Jump to ContentJump to Main Navigation
Data in SocietyChallenging Statistics in an Age of Globalisation$
Users without a subscription are not able to see the full content.

Jeff Evans, Sally Ruane, and Humphrey Southall

Print publication date: 2019

Print ISBN-13: 9781447348214

Published to Policy Press Scholarship Online: May 2020

DOI: 10.1332/policypress/9781447348214.001.0001

Show Summary Details
Page of

PRINTED FROM POLICY PRESS SCHOLARSHIP ONLINE (www.policypress.universitypressscholarship.com). (c) Copyright Policy Press, 2021. All Rights Reserved. An individual user may print out a PDF of a single chapter of a monograph in PPSO for personal use.date: 03 August 2021

Social media data

Social media data

Chapter:
(p.47) 4 Social media data
Source:
Data in Society
Author(s):

Adrian Tear

Humphrey Southall

Publisher:
Policy Press
DOI:10.1332/policypress/9781447348214.003.0005

The increasing availability of huge volumes of social media ‘Big Data’ from Facebook, Flickr, Instagram, Twitter and other social network platforms, combined with the development of software designed to operate at web scale, has fuelled the growth of computational social science. Often analysed by ‘data scientists’, social media data differ substantially from the datasets officially disseminated as by-products of government-sponsored activity, such as population censuses or administrative data, which have long been analysed by professional statisticians. This chapter outlines the characteristics of social media data and identifies key data sources and methods of data capture, introducing several of the technologies used to acquire, store, query, visualise and augment social media data. Unrepresentativeness of, and lack of (geo)demographic control in, social media data are problematic for population-based research. These limitations, alongside wider epistemological and ethical concerns surrounding data validity, inadvertent co-option into research and protection of user privacy, suggest that caution should be exercised when analysing social media datasets. While care must be taken to respect personal privacy and sample assiduously, this chapter concludes that statisticians, who may be unfamiliar with some of the programmatic steps involved in accessing social media data, must play a pivotal role in analysing it.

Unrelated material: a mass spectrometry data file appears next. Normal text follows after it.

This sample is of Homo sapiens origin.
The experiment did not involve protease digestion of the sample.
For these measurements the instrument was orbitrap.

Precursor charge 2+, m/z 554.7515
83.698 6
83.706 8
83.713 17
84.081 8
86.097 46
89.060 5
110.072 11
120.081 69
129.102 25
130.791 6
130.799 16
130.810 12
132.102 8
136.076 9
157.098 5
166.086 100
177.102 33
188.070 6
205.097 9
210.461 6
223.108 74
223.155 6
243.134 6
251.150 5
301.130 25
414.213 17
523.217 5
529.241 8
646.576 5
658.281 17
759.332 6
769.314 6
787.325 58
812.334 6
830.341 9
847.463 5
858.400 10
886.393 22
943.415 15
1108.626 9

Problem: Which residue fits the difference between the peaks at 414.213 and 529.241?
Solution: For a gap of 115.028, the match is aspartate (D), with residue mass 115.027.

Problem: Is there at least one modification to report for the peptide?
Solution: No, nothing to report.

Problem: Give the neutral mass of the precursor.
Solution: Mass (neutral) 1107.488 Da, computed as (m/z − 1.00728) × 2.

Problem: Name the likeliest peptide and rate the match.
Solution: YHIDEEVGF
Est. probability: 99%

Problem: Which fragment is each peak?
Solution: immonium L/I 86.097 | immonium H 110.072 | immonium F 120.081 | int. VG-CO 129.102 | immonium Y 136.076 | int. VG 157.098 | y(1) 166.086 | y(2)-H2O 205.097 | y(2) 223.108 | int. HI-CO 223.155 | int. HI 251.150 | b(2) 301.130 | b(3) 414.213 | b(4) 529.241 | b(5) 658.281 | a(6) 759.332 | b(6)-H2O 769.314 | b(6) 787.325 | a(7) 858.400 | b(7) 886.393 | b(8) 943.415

Keywords:   Social media, social network, social graph, Facebook, Twitter

Policy Press Scholarship Online requires a subscription or purchase to access the full text of books within the service. Public users can however freely search the site and view the abstracts and keywords for each book and chapter.

Please, subscribe or login to access full text content.

If you think you should have access to this title, please contact your librarian.

To troubleshoot, please check our FAQs, and if you can't find the answer there, please contact us.